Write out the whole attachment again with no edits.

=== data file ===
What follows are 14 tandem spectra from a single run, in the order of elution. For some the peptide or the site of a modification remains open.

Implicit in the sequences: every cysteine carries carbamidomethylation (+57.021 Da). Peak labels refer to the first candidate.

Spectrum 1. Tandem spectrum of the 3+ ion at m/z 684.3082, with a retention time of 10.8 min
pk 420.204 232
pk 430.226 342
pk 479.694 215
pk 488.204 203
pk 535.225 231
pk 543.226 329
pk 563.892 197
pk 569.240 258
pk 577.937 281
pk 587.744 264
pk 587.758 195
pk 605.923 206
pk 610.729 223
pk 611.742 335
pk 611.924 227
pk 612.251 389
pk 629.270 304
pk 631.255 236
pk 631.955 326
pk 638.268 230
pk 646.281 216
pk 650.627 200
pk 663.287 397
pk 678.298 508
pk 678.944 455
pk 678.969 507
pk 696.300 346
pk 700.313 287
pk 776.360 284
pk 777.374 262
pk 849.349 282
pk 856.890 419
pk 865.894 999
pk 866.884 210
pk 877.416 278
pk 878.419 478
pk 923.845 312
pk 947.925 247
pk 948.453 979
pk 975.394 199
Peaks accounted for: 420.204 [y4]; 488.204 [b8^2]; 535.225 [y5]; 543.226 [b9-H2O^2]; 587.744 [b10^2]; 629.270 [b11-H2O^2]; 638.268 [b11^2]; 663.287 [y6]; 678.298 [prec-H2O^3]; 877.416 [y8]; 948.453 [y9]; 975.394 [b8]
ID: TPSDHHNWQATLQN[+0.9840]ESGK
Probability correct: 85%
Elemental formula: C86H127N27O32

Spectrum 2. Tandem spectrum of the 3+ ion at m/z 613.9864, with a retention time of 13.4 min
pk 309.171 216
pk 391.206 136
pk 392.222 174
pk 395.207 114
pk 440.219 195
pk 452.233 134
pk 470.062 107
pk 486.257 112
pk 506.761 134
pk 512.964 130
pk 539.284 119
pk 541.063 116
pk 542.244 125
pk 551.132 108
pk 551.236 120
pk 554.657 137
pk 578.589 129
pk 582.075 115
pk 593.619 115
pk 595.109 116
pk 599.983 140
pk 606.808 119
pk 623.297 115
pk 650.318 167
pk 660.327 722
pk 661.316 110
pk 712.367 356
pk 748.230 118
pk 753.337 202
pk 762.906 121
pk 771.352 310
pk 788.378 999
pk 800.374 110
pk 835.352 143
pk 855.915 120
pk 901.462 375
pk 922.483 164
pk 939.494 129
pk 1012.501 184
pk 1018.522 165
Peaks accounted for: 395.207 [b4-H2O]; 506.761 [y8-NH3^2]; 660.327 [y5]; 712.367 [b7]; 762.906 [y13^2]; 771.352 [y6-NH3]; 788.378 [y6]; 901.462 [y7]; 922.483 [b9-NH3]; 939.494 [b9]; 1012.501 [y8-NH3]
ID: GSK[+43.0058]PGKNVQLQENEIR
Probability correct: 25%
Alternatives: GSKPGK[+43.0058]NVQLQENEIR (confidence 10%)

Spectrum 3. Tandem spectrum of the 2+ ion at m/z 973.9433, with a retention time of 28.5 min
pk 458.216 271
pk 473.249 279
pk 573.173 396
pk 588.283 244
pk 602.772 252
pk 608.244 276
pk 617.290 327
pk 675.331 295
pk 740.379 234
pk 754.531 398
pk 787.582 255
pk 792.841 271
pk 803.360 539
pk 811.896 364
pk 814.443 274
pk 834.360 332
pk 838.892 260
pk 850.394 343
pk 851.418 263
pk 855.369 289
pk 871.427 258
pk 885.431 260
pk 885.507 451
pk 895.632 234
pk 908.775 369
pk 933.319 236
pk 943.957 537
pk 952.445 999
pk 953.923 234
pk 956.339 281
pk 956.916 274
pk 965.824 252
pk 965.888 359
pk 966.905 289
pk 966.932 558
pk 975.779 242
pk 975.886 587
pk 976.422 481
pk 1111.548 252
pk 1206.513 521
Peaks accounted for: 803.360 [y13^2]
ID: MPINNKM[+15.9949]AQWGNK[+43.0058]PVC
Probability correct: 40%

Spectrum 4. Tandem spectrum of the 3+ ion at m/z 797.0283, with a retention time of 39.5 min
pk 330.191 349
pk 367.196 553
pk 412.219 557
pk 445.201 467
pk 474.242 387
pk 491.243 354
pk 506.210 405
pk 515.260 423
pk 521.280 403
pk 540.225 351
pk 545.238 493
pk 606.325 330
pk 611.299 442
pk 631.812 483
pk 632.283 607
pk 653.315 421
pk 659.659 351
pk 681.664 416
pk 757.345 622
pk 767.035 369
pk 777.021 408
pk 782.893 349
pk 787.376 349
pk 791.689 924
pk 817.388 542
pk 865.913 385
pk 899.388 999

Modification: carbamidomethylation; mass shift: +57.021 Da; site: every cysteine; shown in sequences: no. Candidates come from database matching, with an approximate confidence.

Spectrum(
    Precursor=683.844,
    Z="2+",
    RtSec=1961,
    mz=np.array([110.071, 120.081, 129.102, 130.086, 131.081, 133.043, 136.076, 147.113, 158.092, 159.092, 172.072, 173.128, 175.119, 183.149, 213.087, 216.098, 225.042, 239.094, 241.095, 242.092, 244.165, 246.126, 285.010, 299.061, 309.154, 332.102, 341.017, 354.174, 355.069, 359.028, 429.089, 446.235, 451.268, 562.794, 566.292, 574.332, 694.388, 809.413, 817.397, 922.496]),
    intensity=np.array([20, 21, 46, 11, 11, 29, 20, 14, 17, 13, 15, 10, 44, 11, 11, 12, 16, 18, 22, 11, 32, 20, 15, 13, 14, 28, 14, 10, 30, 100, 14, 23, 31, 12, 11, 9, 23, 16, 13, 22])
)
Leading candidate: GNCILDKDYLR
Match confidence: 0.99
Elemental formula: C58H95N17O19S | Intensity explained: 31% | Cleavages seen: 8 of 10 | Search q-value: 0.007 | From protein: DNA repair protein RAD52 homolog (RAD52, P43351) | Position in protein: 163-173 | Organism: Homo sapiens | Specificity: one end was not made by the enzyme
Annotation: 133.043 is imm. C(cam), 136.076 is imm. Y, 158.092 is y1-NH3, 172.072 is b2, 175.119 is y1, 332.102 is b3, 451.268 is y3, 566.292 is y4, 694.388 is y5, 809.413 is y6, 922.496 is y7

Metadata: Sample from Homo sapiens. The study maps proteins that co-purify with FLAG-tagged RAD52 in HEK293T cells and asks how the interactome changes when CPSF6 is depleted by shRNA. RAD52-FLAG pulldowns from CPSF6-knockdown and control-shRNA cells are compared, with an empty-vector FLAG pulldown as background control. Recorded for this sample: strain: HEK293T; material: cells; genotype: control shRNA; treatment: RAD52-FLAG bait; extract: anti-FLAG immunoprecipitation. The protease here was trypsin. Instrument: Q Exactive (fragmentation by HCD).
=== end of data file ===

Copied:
What follows are 14 tandem spectra from a single run, in the order of elution. For some the peptide or the site of a modification remains open.

Implicit in the sequences: every cysteine carries carbamidomethylation (+57.021 Da). Peak labels refer to the first candidate.

Spectrum 1. Tandem spectrum of the 3+ ion at m/z 684.3082, with a retention time of 10.8 min
pk 420.204 232
pk 430.226 342
pk 479.694 215
pk 488.204 203
pk 535.225 231
pk 543.226 329
pk 563.892 197
pk 569.240 258
pk 577.937 281
pk 587.744 264
pk 587.758 195
pk 605.923 206
pk 610.729 223
pk 611.742 335
pk 611.924 227
pk 612.251 389
pk 629.270 304
pk 631.255 236
pk 631.955 326
pk 638.268 230
pk 646.281 216
pk 650.627 200
pk 663.287 397
pk 678.298 508
pk 678.944 455
pk 678.969 507
pk 696.300 346
pk 700.313 287
pk 776.360 284
pk 777.374 262
pk 849.349 282
pk 856.890 419
pk 865.894 999
pk 866.884 210
pk 877.416 278
pk 878.419 478
pk 923.845 312
pk 947.925 247
pk 948.453 979
pk 975.394 199
Peaks accounted for: 420.204 [y4]; 488.204 [b8^2]; 535.225 [y5]; 543.226 [b9-H2O^2]; 587.744 [b10^2]; 629.270 [b11-H2O^2]; 638.268 [b11^2]; 663.287 [y6]; 678.298 [prec-H2O^3]; 877.416 [y8]; 948.453 [y9]; 975.394 [b8]
ID: TPSDHHNWQATLQN[+0.9840]ESGK
Probability correct: 85%
Elemental formula: C86H127N27O32

Spectrum 2. Tandem spectrum of the 3+ ion at m/z 613.9864, with a retention time of 13.4 min
pk 309.171 216
pk 391.206 136
pk 392.222 174
pk 395.207 114
pk 440.219 195
pk 452.233 134
pk 470.062 107
pk 486.257 112
pk 506.761 134
pk 512.964 130
pk 539.284 119
pk 541.063 116
pk 542.244 125
pk 551.132 108
pk 551.236 120
pk 554.657 137
pk 578.589 129
pk 582.075 115
pk 593.619 115
pk 595.109 116
pk 599.983 140
pk 606.808 119
pk 623.297 115
pk 650.318 167
pk 660.327 722
pk 661.316 110
pk 712.367 356
pk 748.230 118
pk 753.337 202
pk 762.906 121
pk 771.352 310
pk 788.378 999
pk 800.374 110
pk 835.352 143
pk 855.915 120
pk 901.462 375
pk 922.483 164
pk 939.494 129
pk 1012.501 184
pk 1018.522 165
Peaks accounted for: 395.207 [b4-H2O]; 506.761 [y8-NH3^2]; 660.327 [y5]; 712.367 [b7]; 762.906 [y13^2]; 771.352 [y6-NH3]; 788.378 [y6]; 901.462 [y7]; 922.483 [b9-NH3]; 939.494 [b9]; 1012.501 [y8-NH3]
ID: GSK[+43.0058]PGKNVQLQENEIR
Probability correct: 25%
Alternatives: GSKPGK[+43.0058]NVQLQENEIR (confidence 10%)

Spectrum 3. Tandem spectrum of the 2+ ion at m/z 973.9433, with a retention time of 28.5 min
pk 458.216 271
pk 473.249 279
pk 573.173 396
pk 588.283 244
pk 602.772 252
pk 608.244 276
pk 617.290 327
pk 675.331 295
pk 740.379 234
pk 754.531 398
pk 787.582 255
pk 792.841 271
pk 803.360 539
pk 811.896 364
pk 814.443 274
pk 834.360 332
pk 838.892 260
pk 850.394 343
pk 851.418 263
pk 855.369 289
pk 871.427 258
pk 885.431 260
pk 885.507 451
pk 895.632 234
pk 908.775 369
pk 933.319 236
pk 943.957 537
pk 952.445 999
pk 953.923 234
pk 956.339 281
pk 956.916 274
pk 965.824 252
pk 965.888 359
pk 966.905 289
pk 966.932 558
pk 975.779 242
pk 975.886 587
pk 976.422 481
pk 1111.548 252
pk 1206.513 521
Peaks accounted for: 803.360 [y13^2]
ID: MPINNKM[+15.9949]AQWGNK[+43.0058]PVC
Probability correct: 40%

Spectrum 4. Tandem spectrum of the 3+ ion at m/z 797.0283, with a retention time of 39.5 min
pk 330.191 349
pk 367.196 553
pk 412.219 557
pk 445.201 467
pk 474.242 387
pk 491.243 354
pk 506.210 405
pk 515.260 423
pk 521.280 403
pk 540.225 351
pk 545.238 493
pk 606.325 330
pk 611.299 442
pk 631.812 483
pk 632.283 607
pk 653.315 421
pk 659.659 351
pk 681.664 416
pk 757.345 622
pk 767.035 369
pk 777.021 408
pk 782.893 349
pk 787.376 349
pk 791.689 924
pk 817.388 542
pk 865.913 385
pk 899.388 999

Modification: carbamidomethylation; mass shift: +57.021 Da; site: every cysteine; shown in sequences: no. Candidates come from database matching, with an approximate confidence.

Spectrum(
    Precursor=683.844,
    Z="2+",
    RtSec=1961,
    mz=np.array([110.071, 120.081, 129.102, 130.086, 131.081, 133.043, 136.076, 147.113, 158.092, 159.092, 172.072, 173.128, 175.119, 183.149, 213.087, 216.098, 225.042, 239.094, 241.095, 242.092, 244.165, 246.126, 285.010, 299.061, 309.154, 332.102, 341.017, 354.174, 355.069, 359.028, 429.089, 446.235, 451.268, 562.794, 566.292, 574.332, 694.388, 809.413, 817.397, 922.496]),
    intensity=np.array([20, 21, 46, 11, 11, 29, 20, 14, 17, 13, 15, 10, 44, 11, 11, 12, 16, 18, 22, 11, 32, 20, 15, 13, 14, 28, 14, 10, 30, 100, 14, 23, 31, 12, 11, 9, 23, 16, 13, 22])
)
Leading candidate: GNCILDKDYLR
Match confidence: 0.99
Elemental formula: C58H95N17O19S | Intensity explained: 31% | Cleavages seen: 8 of 10 | Search q-value: 0.007 | From protein: DNA repair protein RAD52 homolog (RAD52, P43351) | Position in protein: 163-173 | Organism: Homo sapiens | Specificity: one end was not made by the enzyme
Annotation: 133.043 is imm. C(cam), 136.076 is imm. Y, 158.092 is y1-NH3, 172.072 is b2, 175.119 is y1, 332.102 is b3, 451.268 is y3, 566.292 is y4, 694.388 is y5, 809.413 is y6, 922.496 is y7

Metadata: Sample from Homo sapiens. The study maps proteins that co-purify with FLAG-tagged RAD52 in HEK293T cells and asks how the interactome changes when CPSF6 is depleted by shRNA. RAD52-FLAG pulldowns from CPSF6-knockdown and control-shRNA cells are compared, with an empty-vector FLAG pulldown as background control. Recorded for this sample: strain: HEK293T; material: cells; genotype: control shRNA; treatment: RAD52-FLAG bait; extract: anti-FLAG immunoprecipitation. The protease here was trypsin. Instrument: Q Exactive (fragmentation by HCD).